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Omics Profiling of the Response to Food and Variability of Weight Loss With Bariatric Surgery (NCT02757638)

Understanding how foods and nutrients are digested, absorbed and metabolized when weight is stable and during weight loss induced by bariatric surgery procedure using the technologies of genomics, transcriptomics, proteomics, metabolomics and fluxomics ("omics") will enable generation of new hypotheses that could explain the inter-individual differences in weight loss and could lead to optimization and individualization of therapies designed to lose weight.
  • Other: Stable isotope infusion
    such as glycerol, D2O, tyrosine, phenylalanine, glucose, arginine, and citrulline
    Ages eligible for Study
    18 Years and older
    Genders eligible for Study
    All
    Accepts Healthy Volunteers
    Accepts Healthy Volunteers
    The overarching hypothesis is that there are baseline, pre- and post-surgery combinations of 'omics' signatures in response to food and nutrients that explain the weight loss response of obese subjects to the pre-operative very low calorie (VLC) diet and to bariatric surgery.

    In order to address the general hypothesis the following specific aims will be addressed:

    Specific Aim 1: To test the hypothesis that there is a combination of 'omics' parameters in response to a defined meal that discriminate between morbidly obese subjects and normal weight subjects.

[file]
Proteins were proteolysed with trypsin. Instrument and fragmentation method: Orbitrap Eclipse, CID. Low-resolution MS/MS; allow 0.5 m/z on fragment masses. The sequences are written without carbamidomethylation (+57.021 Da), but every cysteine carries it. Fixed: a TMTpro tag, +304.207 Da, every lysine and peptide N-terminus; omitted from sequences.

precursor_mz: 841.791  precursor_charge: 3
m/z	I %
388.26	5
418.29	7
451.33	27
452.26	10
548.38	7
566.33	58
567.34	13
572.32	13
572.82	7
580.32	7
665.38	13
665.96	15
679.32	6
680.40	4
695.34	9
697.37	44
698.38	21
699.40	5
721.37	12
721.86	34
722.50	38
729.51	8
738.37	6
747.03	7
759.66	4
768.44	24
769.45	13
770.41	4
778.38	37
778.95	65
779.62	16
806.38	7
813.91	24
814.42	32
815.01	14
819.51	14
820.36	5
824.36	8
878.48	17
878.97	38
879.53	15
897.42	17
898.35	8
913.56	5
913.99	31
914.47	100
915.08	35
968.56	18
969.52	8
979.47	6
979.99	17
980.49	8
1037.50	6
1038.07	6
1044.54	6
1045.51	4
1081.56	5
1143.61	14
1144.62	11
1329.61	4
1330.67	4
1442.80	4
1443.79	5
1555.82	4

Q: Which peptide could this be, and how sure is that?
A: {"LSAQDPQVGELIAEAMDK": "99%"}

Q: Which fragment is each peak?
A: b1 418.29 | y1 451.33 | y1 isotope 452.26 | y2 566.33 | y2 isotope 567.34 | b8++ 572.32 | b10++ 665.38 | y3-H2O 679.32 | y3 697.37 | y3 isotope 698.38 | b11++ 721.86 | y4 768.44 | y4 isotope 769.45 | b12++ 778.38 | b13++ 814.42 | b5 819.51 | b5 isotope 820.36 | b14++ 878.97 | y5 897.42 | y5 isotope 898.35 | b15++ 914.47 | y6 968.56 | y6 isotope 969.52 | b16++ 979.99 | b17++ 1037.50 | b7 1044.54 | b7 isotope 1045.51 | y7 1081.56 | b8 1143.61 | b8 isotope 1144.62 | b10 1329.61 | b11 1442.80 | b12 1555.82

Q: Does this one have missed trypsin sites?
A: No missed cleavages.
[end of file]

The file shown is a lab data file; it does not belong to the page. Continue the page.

Specific Aim 2: To test the hypothesis that variation in % weight loss to the VLC diet prior to bariatric surgery is related to baseline genomic markers, gene expression profile, proteomic and metabolomic signatures as well as baseline metabolic and substrates fluxomics response to a defined meal.

    Specific Aim 2: To test the hypothesis that variation in % weight loss 3 months after bariatric surgery is related to baseline genomic markers, gene expression profile, proteomic and metabolomic signatures as well as baseline metabolic and substrates fluxomics response to a defined meal.

    Specific Aim 3: To test whether there are "omics" characteristics post-surgery that track with variability in weight loss at 3 months.

    The benefit of these experiments will be the knowledge gained from understanding the variation in % weight loss to the medically required VLC diet prior to bariatric surgery, and to bariatric surgery, in relation to baseline genomic markers, gene expression profile, proteomic and metabolomic signatures as well as baseline metabolic and substrates fluxomics response to a defined meal in obese and healthy adults.

    1 locations

    United States (1)
    • Texas A&M University-CTRAL
      recruiting
      College Station, Texas, United States, 77843
    Status:
    recruiting
    Type:
    Interventional
    Phase:
    -
    Start:
    30 September, 2015
    Updated:
    26 October, 2017
    Participants:
    50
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